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We got a taste of the splashy future of 3D television Tuesday and after all the hype and hoopla, we were left wondering: Do we actually need this?

The answer is, not really. At least not yet.

Samsung revealed a line of 3D televisions Tuesday, and today Panasonic will do the same. Sony will have sets in June.

Rest assured, in the coming days and months, TV makers and the gadget geeks will tell us that we need a new 3D set to be part of the cool crowd.

The sets are capable of delivering high definition three-dimensional images from DVDs or cable networks. Right now, the cable networks don’t exist, but they’re on the way. DVDs and Blu-ray players are coming, too.

It’s a neat gimmick, but there’s a downside. To watch the 3D shows, just like in the movies, viewers need a pair of spiffy electronic glasses that cost upwards of $200 apiece. They’re not the paper ones used to watch TV in the past, or the bug-eyed jobs we get at the movies today.

Using glasses to watch a big-budget film for a couple hours in a movie theater is one thing. Asking viewers to put on the glasses in their homes and watch TV is asking them to alter the way they enjoy the medium.

Not to mention the headache the first time a set of glasses gets lost, or crushed, in the couch cushion.

Samsung unveiled its sets during a press conference at the Samsung Experience in Time Warner Center.

Clips of the animated films “Monsters Vs. Aliens” and “Shrek” were clear, and the 3D effects exactly like one would expect.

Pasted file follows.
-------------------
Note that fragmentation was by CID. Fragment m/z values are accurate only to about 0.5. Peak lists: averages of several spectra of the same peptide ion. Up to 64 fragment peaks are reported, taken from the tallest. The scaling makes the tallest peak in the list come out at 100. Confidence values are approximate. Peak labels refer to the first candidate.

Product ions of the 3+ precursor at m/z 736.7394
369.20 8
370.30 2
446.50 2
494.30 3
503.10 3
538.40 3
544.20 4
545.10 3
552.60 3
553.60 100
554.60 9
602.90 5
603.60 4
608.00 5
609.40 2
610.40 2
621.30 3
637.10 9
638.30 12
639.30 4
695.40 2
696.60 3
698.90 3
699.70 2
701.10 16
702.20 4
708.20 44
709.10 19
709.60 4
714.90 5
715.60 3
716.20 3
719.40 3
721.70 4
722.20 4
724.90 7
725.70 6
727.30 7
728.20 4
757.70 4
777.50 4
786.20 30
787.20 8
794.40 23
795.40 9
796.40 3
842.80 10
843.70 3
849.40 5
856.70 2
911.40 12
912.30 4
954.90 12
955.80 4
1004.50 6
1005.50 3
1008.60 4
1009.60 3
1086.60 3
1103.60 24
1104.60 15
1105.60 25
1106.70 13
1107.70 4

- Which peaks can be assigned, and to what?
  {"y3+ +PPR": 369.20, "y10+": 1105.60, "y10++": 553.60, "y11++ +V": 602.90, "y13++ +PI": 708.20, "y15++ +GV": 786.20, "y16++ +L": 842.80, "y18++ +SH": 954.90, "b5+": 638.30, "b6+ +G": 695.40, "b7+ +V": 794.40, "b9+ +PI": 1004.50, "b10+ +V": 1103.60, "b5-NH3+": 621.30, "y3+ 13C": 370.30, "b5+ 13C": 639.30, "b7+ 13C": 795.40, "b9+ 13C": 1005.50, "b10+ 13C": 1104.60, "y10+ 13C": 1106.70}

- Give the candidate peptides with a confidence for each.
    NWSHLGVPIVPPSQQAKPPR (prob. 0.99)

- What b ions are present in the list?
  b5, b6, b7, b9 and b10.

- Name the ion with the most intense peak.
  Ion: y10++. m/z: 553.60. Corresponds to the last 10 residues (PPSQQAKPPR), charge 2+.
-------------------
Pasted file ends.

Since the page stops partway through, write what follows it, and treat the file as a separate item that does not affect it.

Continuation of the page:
Images flew off the screen, and admittedly, it’s hard not to get caught up in the action.

A sample clip of a Dave Matthews concert gave depth to a usually flat image, making it almost like the viewer was part of crowd, albeit a crowd wearing silly glasses.

Without the glasses, the images are blurred, just like in the movies. However, the sets are also capable of converting the signals back to 2D for those without glasses.

The cost of getting into the game isn’t cheap. Samsung’s first 55-inch LED set ($3,299) plus and two pairs of battery-operated glasses will set folks back the cost of a used Hyundai. A Blu-ray 3D DVD player costs $399.

Less expensive sets will hit the market in May, and as in any electronic wave, the costs will tumble as consumers get on board.

TV companies are betting big on 3D. Sony announced it expects 10% of the 25 million it wants to sell worldwide the next year to be 3D. Analysts at DisplaySearch predict 3D-ready TV’s will account for $17 billion in revenues by 2018.

For now, though, many consumers who are just now getting around to buying HDTV sets may wait until the programming options increase. ESPN will launch a 3D sports network in June, and air much of the World Cup soccer tournament in 3D. And Sony and Discovery will launch a natural history network next year.

Don’t get overwhelmed with the hype just yet, though.